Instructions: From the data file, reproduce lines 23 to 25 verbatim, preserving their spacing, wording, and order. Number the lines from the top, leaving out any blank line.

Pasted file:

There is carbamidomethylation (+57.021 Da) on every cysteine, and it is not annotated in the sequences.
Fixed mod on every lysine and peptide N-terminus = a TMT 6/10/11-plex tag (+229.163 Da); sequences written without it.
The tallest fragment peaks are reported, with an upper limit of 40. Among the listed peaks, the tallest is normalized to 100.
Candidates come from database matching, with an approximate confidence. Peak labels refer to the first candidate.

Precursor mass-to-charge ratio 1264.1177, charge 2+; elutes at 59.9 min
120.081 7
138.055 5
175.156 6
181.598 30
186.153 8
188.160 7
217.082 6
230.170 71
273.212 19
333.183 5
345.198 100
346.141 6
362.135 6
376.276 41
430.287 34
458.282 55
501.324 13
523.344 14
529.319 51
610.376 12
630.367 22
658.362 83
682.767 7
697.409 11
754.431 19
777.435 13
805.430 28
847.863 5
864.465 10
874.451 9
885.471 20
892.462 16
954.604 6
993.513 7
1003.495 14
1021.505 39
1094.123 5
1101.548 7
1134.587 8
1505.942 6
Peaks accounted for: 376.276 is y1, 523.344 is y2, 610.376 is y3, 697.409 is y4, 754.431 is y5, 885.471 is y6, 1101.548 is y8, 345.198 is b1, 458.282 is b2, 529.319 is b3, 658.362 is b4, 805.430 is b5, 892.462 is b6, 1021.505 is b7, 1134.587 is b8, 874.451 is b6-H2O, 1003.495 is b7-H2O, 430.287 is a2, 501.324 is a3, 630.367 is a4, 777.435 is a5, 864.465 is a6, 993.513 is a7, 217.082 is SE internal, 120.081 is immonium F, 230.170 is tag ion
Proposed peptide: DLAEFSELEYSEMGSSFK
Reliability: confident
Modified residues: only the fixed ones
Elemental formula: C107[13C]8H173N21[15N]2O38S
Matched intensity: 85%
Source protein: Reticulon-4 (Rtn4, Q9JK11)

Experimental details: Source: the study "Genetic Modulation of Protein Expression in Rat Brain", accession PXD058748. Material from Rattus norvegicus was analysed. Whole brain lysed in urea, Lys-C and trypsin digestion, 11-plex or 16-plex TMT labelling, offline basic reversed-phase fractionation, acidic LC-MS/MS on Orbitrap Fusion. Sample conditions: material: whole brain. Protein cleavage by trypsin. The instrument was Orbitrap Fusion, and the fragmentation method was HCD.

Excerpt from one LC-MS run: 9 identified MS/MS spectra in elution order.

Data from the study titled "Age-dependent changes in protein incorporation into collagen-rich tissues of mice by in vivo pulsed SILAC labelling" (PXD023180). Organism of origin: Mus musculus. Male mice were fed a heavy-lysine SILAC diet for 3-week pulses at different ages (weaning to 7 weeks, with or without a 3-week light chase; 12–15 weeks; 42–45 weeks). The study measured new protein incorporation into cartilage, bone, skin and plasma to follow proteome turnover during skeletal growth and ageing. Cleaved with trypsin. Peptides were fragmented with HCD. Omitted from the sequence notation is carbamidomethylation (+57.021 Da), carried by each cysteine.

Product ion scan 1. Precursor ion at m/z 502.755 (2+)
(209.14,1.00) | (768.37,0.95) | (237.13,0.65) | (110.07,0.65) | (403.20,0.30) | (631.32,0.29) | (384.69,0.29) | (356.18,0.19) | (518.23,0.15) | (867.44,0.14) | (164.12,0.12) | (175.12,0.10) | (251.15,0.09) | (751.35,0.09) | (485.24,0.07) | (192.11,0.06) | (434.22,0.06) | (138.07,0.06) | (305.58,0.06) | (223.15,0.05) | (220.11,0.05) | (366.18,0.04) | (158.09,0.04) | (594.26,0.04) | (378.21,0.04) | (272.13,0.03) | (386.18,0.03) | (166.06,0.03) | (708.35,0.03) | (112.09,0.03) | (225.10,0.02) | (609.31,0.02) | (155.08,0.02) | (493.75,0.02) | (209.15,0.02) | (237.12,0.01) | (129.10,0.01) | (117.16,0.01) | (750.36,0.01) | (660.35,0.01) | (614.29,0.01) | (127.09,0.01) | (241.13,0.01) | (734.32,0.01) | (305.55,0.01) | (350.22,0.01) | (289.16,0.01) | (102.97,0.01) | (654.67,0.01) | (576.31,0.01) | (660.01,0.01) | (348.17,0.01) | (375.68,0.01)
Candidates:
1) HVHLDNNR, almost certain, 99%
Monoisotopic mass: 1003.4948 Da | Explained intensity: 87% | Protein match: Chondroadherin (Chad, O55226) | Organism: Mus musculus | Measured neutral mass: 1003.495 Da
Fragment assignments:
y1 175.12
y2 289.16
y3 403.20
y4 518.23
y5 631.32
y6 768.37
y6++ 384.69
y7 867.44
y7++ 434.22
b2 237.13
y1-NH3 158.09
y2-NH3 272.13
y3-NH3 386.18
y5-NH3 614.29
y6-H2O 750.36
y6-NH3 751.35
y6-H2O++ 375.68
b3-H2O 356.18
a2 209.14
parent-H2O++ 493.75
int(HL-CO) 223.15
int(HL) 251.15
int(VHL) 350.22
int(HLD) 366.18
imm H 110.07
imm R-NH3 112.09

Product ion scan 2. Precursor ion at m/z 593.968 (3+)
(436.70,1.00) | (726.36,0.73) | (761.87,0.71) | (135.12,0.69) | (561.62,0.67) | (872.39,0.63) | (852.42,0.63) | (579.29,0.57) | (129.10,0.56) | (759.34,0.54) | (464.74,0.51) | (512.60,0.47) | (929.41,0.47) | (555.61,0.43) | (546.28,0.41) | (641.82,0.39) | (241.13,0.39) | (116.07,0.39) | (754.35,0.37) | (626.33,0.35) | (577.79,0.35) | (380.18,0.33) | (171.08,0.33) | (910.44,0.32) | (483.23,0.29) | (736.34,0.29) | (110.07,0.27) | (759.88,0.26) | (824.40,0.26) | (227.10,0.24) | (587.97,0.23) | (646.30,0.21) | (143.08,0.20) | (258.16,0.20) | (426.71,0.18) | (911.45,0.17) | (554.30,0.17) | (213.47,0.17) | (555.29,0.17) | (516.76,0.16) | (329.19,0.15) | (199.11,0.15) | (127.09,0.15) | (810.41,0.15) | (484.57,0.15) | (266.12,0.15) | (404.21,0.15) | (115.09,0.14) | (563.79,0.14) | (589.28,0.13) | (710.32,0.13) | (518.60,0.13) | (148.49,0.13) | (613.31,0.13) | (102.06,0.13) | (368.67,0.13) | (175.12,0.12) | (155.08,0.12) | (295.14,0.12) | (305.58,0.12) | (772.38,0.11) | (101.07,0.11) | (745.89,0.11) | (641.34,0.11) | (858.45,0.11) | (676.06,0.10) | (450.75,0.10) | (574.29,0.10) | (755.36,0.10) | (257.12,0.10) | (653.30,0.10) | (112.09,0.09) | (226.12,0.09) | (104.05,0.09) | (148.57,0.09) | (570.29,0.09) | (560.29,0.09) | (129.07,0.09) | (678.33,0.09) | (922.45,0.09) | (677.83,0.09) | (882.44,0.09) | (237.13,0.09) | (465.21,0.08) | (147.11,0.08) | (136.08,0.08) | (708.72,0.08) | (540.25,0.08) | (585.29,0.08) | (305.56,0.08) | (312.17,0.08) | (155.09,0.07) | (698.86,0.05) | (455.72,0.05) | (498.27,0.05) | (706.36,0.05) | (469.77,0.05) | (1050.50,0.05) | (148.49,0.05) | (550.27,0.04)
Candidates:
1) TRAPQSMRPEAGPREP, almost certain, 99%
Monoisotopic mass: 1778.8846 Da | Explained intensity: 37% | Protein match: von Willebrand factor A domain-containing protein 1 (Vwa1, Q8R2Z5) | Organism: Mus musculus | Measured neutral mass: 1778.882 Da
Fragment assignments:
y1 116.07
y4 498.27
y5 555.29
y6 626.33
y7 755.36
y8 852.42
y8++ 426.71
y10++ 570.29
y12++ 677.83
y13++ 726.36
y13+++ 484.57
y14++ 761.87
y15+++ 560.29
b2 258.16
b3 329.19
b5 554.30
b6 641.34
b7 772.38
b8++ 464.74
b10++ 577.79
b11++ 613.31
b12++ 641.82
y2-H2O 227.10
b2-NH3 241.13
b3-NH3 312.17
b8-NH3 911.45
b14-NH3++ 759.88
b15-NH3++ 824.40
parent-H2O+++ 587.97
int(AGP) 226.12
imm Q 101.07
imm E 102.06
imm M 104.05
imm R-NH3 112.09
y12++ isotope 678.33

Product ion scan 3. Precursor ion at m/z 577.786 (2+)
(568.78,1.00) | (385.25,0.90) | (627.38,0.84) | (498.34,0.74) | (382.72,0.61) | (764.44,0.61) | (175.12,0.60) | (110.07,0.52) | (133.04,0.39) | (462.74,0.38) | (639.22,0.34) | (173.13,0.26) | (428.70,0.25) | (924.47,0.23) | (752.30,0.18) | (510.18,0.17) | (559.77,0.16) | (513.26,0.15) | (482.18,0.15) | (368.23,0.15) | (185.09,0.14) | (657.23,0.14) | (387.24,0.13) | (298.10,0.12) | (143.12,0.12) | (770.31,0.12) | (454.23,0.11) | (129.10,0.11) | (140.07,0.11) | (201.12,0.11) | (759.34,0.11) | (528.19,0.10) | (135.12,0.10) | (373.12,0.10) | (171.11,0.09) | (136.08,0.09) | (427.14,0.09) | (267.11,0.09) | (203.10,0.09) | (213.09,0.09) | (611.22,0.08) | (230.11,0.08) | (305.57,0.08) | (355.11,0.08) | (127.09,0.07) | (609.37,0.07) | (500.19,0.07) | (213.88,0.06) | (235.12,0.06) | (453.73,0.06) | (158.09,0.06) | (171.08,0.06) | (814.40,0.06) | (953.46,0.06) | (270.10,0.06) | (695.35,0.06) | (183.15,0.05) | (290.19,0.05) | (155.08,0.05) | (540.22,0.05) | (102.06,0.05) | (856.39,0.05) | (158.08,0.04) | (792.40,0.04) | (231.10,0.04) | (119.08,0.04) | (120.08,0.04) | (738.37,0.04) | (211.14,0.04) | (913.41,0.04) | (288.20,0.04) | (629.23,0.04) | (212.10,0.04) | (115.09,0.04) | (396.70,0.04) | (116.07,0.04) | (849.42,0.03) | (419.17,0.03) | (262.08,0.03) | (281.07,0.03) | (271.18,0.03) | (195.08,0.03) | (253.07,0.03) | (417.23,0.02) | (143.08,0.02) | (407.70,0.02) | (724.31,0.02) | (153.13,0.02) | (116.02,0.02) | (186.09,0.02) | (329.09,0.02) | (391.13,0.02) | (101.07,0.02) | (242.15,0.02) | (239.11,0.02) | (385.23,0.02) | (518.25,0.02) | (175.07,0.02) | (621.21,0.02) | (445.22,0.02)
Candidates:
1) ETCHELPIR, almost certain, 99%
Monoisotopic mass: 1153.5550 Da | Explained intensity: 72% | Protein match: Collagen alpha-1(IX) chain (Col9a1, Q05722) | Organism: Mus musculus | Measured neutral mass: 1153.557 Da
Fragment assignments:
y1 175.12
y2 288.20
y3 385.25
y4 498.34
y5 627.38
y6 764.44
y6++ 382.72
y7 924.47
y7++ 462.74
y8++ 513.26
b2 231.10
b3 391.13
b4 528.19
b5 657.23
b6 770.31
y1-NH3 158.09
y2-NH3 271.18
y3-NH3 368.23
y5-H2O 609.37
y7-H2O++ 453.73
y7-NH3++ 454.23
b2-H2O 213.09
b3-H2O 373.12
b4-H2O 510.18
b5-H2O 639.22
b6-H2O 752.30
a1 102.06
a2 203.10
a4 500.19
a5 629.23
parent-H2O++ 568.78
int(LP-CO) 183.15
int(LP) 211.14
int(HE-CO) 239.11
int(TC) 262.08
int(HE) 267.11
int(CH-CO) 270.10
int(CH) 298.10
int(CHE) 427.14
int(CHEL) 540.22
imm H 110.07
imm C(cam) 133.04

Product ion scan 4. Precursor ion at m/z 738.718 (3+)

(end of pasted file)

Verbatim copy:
523.344 14
529.319 51
610.376 12